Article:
“None of our men are ‘experts.’ We have most unfortunately found it necessary to get rid of a man as soon as he thinks himself an expert because no one ever considers himself expert if he really knows his job. A man who knows a job sees so much more to be done than he has done, that he is always pressing forward and never gives up an instant of thought to how good and how efficient he is. Thinking always ahead, thinking always of trying to do more, brings a state of mind in which nothing is impossible. The moment one gets into the ‘expert’ state of mind a great number of things become impossible.” – Henry Ford, My Life and Work (New York: Doubleday, Page, & Company, 1992)
With a manual of factory, the space of production, hundreds of workers or a craftsman can produce exactly what they were given to do. They are ones who actually touch and form the outcome of product, and yet authority of it is not on them. What they are shaping can be easily overlooked as just assembling ‘a product’, yet in fact, it is process of making a physical embodiment of the idea transposed as the given instruction.
Part 1. Reproduction of identity -> Sameness
We as, potentially, architect easily incline to admire and want to pursue steps of few role models, known as star-architects, who we have been impressed by throughout years and years of studies. Many times with respect and sometimes with hatred. However, architectural graduates who dare to take step on path to become their stars, the very first task to be given to them will be more or less of ‘follow to the instruction’. Whatever will be produced by them, methods, forms or strategy, based on existing manual, (it is not tangible, but you know what I am talking about), in many cases visual identifiable but not necessarily. What you produce would be replication of given instruction with a tiny room of creativity depending on minor frictional issues. But it will never be your identity.
If some of them want to say ‘I will create my own identity by myself so that I do not need to reproduce under someone else’s identity.’, I would say also it would not make the situation much different. Once you set up your identity with eccentric design, new theory or whatever means and approved by world that you are identifiable from others, then your lifelong journey of reproducing your identity to become identifiable from others begins.
If ‘identity’ means something that makes somebody, or it, notifiable from others, once he or she think himself or herself set up his or her own ‘identity’, his or her true identity as a being, will immediately vanishes under shadow of the ‘produced identity’. But if one decides to follow the instruction intentionally, the story can be heard differently. Marcel Duchamp, during a span when he stopped making art for 25 years, he chose to live with an identity of chess-player, which he was in love for his life, and he put himself under his manual to reproduce Boîte, a small box containing his identity as an artist, endlessly and diligently. And with no doubt, he was freed from making any new work to keep claiming his persona as an artist by submitting himself under the manual.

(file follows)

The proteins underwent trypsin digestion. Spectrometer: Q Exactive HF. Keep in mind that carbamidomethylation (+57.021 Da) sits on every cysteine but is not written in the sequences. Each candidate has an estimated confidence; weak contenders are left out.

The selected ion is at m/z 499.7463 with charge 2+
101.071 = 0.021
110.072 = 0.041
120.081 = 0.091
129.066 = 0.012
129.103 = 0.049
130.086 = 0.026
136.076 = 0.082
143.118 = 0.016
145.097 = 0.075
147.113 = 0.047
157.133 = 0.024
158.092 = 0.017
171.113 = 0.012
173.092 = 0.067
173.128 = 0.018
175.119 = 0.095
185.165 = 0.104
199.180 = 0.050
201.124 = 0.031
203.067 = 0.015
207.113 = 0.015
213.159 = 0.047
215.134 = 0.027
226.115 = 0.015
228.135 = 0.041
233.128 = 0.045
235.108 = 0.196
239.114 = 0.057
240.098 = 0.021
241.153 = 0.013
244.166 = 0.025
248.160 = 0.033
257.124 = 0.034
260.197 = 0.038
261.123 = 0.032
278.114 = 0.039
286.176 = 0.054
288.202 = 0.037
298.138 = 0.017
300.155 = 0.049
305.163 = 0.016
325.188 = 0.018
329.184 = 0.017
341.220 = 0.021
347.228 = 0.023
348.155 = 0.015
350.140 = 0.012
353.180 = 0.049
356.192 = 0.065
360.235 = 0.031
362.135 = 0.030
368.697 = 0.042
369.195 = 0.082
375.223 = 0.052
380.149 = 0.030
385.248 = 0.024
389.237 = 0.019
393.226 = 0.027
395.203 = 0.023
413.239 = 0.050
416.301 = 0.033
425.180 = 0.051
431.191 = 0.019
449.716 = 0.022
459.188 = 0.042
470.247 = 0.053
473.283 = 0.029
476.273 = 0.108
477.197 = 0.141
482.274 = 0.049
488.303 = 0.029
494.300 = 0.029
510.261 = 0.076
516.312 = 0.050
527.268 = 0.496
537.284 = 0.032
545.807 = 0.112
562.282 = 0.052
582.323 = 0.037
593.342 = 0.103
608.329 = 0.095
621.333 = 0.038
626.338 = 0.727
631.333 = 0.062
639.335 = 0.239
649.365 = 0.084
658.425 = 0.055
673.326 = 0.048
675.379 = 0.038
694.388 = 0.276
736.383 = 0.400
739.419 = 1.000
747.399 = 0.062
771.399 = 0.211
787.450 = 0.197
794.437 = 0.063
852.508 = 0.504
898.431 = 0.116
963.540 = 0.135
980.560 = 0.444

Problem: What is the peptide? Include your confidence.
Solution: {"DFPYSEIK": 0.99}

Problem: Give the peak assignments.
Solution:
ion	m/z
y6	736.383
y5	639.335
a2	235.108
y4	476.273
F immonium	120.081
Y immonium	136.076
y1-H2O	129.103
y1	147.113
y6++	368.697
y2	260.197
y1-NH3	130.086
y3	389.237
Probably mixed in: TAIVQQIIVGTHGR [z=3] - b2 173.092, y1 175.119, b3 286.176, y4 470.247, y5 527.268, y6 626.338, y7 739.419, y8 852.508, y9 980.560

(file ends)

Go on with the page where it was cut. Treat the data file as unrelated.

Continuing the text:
I see this as exit-less loop of sameness. If your identity becomes something that you painfully and rigorously try to form it just to be differentiated from others, whether it is shape, theory, strategy or whatever comparable, ironically ‘creativity’ will be no more than factory of sameness of ‘creativeness’. As long as the mater of finding identity comes from competition or comparability, it will not make you identifiable from else.
Part 2. Manual -> the Idea
Untitled from Squares with a Different Line Direction in Each Half Square, Sol LeWitt. Instruction as the title.
“The idea becomes a machine that makes the art.” – Paragraphs on Conceptual Art, Sol LeWitt
Sol LeWitt, one of most known conceptual artist who used written instruction to produce art, knew that whatever results come out from draftsman, people who execute his instructions, as long as they followed manuals, those carry his ‘idea’ which he wanted to produce as ‘product’. What is important for him was neither his own ‘identity’ nor ‘authority’ but ‘the idea’ carried over the production of ‘product’.
“Ideas cannot be owned. They belong to whomever understands them.” – Sol LeWitt
I’ve been writing thesis as development from ReCon’s towards my own brief. Part 3 will talk about how buildings had dedicated to embody the idea as buildings, many times religious and sometimes methods to reproduce absolute beauty, such as St. Peter’s Basilica, La Rotonda, or Second Jewish Temple. And I will lay more direct stone to project in Part 4 and it will be about ‘how I want to define my identity’ and ‘what idea that I want to embody’. I need a break so just post former part 2. I wish to get clear idea about method of producing ‘the idea’. I will update this post as I move on to Part 3 and possibly Part 4.